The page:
Pat Forde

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Pat Forde is Yahoo! Sports’ national college columnist. He is an award-winning writer, author and commentator with 25 years experience in newspapers and online.

  • How former App State commit Devonte Graham upstaged Oklahoma's Buddy Hield

    NORMAN, Okla. – Kansas sophomore Devonte Graham scored a career-high 27 points, guarded Oklahoma star Buddy Hield as if his scholarship depended on it and played 39 tireless minutes as the Jayhawks pulled out a 76-72 road triumph.

    And thus history was made Saturday at the Lloyd Noble Center: this was the finest performance ever by a basketball player who signed a National Letter of Intent to attend Appalachian State.

    That’s where Graham was headed in 2013, until he blew up as a high school senior in Raleigh, N.C. Graham then transferred to New England prep school Brewster Academy for a post-graduate season – only to be held hostage by Appalachian State, which refused to release him from his letter of intent.

    Then-coach Jason Capel understandably was bitterly disappointed to lose an undiscovered star, and there were accusations of tampering by North Carolina State. But sometimes you have to deal with rejection. The offshoot of not releasing him from his letter was that Graham could not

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  • Why Jim Harbaugh's not-so-civil incursion on SEC soil is wrong

    Jim Harbaugh’s ongoing attempt to be the William Tecumseh Sherman of college football, slashing and burning his way through the South, is really starting to get good. This could be Ken Burns’ next miniseries.

    After holding satellite camps below the Mason-Dixon Line last summer, Harbaugh has finalized invasion plans for the next strategic objective: Bradenton, Fla., home of IMG Academy and many fine young football players Harbaugh undoubtedly would like to see one day wearing Michigan maize and blue. That’s where the Wolverines will hold a week of their spring football practices during the school’s spring break, an audacious burst of Northern aggression that created a ripple of unease in the Southeastern Conference office.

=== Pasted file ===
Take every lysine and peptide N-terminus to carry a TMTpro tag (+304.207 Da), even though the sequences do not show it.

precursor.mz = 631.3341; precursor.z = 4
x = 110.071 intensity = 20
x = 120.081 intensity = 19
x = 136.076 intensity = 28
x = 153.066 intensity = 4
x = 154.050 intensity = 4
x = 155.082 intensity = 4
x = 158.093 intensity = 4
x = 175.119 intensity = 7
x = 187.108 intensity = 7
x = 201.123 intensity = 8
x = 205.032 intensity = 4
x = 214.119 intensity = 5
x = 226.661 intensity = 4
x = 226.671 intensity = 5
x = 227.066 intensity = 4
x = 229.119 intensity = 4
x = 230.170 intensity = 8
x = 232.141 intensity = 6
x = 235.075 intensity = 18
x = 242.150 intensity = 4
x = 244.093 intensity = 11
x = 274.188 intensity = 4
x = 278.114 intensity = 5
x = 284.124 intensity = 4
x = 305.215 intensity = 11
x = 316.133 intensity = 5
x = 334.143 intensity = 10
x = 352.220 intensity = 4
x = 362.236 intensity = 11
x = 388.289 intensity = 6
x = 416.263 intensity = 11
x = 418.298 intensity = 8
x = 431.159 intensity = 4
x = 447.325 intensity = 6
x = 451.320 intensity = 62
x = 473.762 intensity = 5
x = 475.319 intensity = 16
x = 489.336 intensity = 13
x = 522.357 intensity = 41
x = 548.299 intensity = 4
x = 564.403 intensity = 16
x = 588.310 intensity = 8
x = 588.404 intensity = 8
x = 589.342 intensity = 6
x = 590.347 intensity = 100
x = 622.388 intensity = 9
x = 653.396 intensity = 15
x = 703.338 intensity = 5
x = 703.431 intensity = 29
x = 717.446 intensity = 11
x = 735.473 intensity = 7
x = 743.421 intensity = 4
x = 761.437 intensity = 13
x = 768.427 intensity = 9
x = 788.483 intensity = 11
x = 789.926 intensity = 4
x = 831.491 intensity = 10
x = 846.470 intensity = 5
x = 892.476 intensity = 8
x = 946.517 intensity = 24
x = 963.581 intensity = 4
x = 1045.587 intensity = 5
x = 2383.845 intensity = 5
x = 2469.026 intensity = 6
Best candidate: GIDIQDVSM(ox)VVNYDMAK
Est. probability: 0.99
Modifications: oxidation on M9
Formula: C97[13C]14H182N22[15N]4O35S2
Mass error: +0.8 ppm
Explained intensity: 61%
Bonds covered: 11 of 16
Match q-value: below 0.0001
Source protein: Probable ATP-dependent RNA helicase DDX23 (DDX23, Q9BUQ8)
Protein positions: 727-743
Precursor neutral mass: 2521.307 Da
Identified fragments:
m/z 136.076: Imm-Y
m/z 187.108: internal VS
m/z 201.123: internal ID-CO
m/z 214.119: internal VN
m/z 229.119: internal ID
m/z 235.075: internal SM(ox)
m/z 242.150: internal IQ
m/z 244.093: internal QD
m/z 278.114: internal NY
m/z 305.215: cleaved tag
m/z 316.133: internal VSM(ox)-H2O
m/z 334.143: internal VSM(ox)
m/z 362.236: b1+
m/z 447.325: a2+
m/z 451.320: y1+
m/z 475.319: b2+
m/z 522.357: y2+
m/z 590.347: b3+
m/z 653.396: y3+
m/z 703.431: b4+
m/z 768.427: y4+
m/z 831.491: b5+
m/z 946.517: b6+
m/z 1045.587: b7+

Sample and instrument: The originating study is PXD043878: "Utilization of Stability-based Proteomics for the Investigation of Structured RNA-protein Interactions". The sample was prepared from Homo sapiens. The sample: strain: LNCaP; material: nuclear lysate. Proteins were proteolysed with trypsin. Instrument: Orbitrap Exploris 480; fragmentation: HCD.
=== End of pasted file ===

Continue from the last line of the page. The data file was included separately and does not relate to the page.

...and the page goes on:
In the role of Confederate general Joseph Johnston, SEC commissioner Greg Sankey is attempting to halt Harbaugh’s flanking maneuvers. Sankey voiced his concern to Dennis Dodd of CBSSports.com earlier this week: “Let’s draw a line and say, ‘That’s not appropriate.’ “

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  • Forde Minutes: Will these five 'contenders' deliver in March?

    Forty names, games, teams and minutiae making news in college basketball (tickets to the SMU-Louisville Asterisk Invitational sold separately):

    CAN WE TRUST YOU?

    The major conference tournaments tip off in a month, so it’s time for armchair bracketologists to start eyeballing potential March breakthrough teams and busts. As it stands right now, a lot of teams that figure to be highly seeded will be trying to overcome sketchy March track records. The Minutes applies the Trust Meter to five of them:

    Villanova (1). On Monday the Wildcats moved up to No. 1 in the AP and USA Today polls for the first time in school history. They’re also No. 1 in the RPI, Ken Pomeroy’s ratings and with Jeff Sagarin, too. That’s quite a consensus around another excellent ensemble cast orchestrated by Jay Wright.

    Current Yahoo Big Board seeding: No. 1.

    The problem: This also is a program that has flamed out rather spectacularly in its past five NCAA tournament appearances. ‘Nova is 3-5 in those tourneys with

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  • Rick Pitino rails against Louisville's self-imposed postseason ban

    LOUISVILLE, Ky. – “The system is broken,” Rick Pitino said, and he was off.

    A day after being told by his University of Louisville bosses that his very good basketball team will have no postseason, Pitino was by no means shying away from that painful topic. The Friday press conference to announce the school’s shocking, self-imposed ban featured a whole lot of no-comment from hired investigative adviser Chuck Smrt, and a whole lot of comment from Pitino.